The first complex solution on the market is resulting from the cooperation of the top worldwide producer of steel fibers DRAMIX®, Bekaert N.V. and SCIA N.V., a developer of software SCIA Engineer for finite element analysis of structures. The proposed solution is integrated into the program combining (i) a material library for a selection of predefined DRAMIX® steel fibres and (ii) a calculation tool providing design and check features of steel fibre concrete structures based on the German guideline DAfStb [2]. The design approach implemented in SCIA Engineer in relation to the DAfStb from 2012 is described in this paper.
2 Structural steel fibre concrete structures in SCIA Engineer
SCIA N.V. together with Bekaert N.V. developed a unique solution for designing and checking of steel fibre reinforced concrete slabs. This is a one of the first known implementation of such a feature into finite element software (in this case SCIA Engineer). Bekaert N.V. provided their long-term knowledge in development and production of DRAMIX® steel fibres. A special library for steel fibre reinforced concrete is built-in for different concrete classes and dosages based on the selected DRAMIX fibre type. There are 3 basic types of DRAMIX® steel fibres included: 5D65/60BG; 5D65/60GG and 4D65/60BG [5].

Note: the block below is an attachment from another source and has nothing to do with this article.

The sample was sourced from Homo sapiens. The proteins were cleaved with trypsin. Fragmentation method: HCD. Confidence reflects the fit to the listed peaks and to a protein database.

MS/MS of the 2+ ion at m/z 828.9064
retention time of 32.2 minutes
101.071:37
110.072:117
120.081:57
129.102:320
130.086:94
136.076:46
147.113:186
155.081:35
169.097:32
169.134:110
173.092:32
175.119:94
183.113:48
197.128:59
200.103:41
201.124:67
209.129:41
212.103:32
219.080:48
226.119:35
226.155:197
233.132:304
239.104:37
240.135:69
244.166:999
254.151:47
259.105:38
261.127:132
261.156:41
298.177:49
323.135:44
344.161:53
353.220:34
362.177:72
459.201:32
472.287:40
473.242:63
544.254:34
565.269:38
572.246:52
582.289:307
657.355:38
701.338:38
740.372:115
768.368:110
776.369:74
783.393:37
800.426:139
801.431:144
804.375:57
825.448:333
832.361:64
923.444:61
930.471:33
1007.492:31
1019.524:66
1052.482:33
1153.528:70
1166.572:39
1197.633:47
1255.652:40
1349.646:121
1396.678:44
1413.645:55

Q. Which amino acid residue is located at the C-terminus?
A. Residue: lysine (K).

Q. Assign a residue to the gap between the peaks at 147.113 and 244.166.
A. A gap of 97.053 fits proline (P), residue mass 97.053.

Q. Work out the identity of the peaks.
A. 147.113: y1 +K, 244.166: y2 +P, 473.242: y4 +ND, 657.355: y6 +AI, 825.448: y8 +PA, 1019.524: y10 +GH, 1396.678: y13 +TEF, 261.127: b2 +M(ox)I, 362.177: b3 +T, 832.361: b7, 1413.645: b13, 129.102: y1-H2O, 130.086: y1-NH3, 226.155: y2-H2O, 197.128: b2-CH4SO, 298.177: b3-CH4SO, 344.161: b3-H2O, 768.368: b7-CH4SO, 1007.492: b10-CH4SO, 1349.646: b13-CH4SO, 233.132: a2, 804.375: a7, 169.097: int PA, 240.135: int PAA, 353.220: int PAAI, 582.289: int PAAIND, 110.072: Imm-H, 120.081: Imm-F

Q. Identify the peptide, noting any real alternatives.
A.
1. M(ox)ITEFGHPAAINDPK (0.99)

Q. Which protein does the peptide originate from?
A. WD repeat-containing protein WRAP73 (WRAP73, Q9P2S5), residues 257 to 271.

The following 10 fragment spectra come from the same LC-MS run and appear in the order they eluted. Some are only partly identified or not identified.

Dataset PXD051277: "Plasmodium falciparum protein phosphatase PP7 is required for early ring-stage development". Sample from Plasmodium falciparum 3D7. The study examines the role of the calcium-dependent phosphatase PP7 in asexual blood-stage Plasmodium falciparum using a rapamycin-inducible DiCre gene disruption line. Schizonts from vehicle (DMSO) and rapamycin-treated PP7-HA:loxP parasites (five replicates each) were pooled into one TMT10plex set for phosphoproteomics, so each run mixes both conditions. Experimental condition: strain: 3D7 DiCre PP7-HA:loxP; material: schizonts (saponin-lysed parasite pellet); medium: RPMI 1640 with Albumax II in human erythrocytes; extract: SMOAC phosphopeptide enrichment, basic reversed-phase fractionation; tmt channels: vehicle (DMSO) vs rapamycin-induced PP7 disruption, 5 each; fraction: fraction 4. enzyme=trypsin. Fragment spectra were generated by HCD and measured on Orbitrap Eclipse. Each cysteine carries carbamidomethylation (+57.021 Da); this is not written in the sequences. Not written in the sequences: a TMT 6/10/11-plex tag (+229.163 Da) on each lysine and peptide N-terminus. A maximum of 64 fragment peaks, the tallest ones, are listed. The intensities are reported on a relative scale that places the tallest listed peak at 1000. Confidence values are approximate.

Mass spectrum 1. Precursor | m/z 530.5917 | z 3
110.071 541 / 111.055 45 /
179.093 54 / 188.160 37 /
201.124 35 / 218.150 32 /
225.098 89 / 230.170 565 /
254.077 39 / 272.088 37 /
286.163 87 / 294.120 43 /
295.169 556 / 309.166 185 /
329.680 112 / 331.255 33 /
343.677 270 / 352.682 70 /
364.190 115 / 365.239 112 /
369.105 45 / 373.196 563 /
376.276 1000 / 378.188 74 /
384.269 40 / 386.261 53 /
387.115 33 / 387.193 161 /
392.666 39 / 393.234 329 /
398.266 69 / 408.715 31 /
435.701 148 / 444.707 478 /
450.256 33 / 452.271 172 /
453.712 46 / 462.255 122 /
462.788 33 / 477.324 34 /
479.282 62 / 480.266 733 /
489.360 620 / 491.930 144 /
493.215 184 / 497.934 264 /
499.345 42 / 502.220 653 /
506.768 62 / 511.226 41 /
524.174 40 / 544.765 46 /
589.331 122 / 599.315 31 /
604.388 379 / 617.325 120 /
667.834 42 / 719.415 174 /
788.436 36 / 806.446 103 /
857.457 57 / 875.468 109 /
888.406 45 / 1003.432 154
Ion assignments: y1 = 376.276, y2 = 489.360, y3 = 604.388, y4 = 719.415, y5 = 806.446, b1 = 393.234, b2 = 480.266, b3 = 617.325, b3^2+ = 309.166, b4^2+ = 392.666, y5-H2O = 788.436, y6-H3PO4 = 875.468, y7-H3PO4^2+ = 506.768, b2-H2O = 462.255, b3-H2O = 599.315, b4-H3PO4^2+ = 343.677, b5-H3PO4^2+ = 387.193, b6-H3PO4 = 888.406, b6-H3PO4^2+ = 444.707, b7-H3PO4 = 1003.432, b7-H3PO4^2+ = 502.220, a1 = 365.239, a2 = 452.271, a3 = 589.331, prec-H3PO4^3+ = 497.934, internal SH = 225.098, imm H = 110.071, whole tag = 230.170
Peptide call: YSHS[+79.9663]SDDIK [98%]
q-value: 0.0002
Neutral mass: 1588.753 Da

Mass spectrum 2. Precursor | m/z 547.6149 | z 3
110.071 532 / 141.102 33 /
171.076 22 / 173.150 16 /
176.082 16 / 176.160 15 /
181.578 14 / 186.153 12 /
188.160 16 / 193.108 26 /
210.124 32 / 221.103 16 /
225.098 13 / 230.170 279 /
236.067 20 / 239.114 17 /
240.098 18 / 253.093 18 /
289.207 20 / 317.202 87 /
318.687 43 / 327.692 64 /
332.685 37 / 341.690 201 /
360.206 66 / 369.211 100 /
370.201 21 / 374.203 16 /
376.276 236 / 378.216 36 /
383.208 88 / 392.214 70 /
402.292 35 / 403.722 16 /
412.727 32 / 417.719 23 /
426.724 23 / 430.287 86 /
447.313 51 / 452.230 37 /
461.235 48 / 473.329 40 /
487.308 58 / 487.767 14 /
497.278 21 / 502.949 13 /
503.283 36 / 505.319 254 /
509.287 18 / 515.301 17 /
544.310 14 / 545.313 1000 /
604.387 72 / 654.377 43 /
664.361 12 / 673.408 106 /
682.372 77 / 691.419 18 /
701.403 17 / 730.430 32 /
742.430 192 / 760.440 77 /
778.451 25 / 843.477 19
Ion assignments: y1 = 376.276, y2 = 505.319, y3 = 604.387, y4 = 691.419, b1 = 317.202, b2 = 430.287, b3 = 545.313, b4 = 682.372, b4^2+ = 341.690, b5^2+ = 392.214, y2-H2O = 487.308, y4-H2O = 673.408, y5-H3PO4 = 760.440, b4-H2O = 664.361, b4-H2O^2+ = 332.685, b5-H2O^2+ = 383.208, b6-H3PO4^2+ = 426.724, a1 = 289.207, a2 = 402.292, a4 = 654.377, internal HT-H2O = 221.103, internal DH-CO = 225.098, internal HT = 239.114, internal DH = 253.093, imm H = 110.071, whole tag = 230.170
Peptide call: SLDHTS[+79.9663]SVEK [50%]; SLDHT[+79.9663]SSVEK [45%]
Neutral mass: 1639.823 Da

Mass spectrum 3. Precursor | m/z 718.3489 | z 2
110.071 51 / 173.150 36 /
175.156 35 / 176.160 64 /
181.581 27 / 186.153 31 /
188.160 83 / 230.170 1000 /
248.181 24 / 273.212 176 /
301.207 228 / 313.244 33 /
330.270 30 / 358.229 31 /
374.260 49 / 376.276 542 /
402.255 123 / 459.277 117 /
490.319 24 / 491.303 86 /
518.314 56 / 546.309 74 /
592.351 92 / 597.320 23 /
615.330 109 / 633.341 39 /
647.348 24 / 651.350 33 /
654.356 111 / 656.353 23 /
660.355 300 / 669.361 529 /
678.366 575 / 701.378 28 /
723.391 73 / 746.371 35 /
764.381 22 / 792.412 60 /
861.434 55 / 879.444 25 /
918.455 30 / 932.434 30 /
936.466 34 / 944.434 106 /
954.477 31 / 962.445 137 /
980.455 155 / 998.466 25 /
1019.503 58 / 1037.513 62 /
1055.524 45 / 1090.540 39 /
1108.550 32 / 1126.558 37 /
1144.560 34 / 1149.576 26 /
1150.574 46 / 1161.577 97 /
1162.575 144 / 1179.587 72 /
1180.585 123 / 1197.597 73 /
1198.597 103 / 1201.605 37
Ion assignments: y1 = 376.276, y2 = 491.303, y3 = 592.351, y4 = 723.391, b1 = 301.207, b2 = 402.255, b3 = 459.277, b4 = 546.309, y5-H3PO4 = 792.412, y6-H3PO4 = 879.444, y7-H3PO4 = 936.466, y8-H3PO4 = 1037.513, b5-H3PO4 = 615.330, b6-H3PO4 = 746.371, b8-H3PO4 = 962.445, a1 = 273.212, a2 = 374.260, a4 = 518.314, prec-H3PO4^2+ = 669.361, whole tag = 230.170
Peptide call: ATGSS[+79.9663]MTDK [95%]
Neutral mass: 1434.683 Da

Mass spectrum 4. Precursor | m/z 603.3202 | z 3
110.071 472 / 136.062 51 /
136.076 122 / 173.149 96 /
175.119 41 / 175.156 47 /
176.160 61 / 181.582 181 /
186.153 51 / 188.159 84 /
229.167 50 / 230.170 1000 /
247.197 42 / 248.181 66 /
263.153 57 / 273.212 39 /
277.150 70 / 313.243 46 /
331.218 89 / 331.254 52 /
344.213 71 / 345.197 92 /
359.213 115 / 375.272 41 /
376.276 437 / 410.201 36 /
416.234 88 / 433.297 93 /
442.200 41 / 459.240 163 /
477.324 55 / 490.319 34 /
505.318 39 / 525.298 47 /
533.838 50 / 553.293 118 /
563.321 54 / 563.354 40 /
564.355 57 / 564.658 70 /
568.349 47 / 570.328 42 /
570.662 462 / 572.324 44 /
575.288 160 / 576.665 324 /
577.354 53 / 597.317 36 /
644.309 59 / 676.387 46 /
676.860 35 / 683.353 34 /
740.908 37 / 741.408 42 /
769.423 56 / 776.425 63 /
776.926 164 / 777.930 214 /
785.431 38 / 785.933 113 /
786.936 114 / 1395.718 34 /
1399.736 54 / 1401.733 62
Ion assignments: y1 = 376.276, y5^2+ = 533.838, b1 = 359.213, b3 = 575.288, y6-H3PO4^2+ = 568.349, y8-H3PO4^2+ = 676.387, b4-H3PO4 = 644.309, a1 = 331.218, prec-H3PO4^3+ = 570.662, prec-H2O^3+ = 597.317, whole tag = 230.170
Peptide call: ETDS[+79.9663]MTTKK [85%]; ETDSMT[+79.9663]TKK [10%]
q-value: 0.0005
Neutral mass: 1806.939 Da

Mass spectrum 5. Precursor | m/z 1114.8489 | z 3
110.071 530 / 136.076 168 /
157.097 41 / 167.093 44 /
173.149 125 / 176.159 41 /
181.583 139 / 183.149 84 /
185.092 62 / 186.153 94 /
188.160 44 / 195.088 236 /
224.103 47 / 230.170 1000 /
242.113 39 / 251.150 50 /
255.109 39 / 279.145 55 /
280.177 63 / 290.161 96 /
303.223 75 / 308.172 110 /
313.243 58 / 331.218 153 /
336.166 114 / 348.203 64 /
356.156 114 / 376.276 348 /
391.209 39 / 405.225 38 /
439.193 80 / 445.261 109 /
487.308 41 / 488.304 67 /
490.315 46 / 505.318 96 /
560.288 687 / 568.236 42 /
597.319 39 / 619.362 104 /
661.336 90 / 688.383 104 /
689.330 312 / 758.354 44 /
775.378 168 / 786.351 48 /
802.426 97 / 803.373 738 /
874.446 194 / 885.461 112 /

The verification of the structure is performed based on ultimate limit state (ULS) checks:
- check capacity (normal forces + bending moment),
- shear check,
and serviceability limit state (SLS) checks:
- crack width check,
- stress limitation.
Moreover, it is possible to verify local effects of column-punching on the slab. All the checks can be run on a fixed dosage or an optimized dosage based on the ultimate limit state. An equilibrium system for this state can be achieved if at least one of the following conditions are met (i) analysis with redistribution of moments within statically indeterminate systems, (ii) combination with reinforcement or (iii) normal compression due to external actions.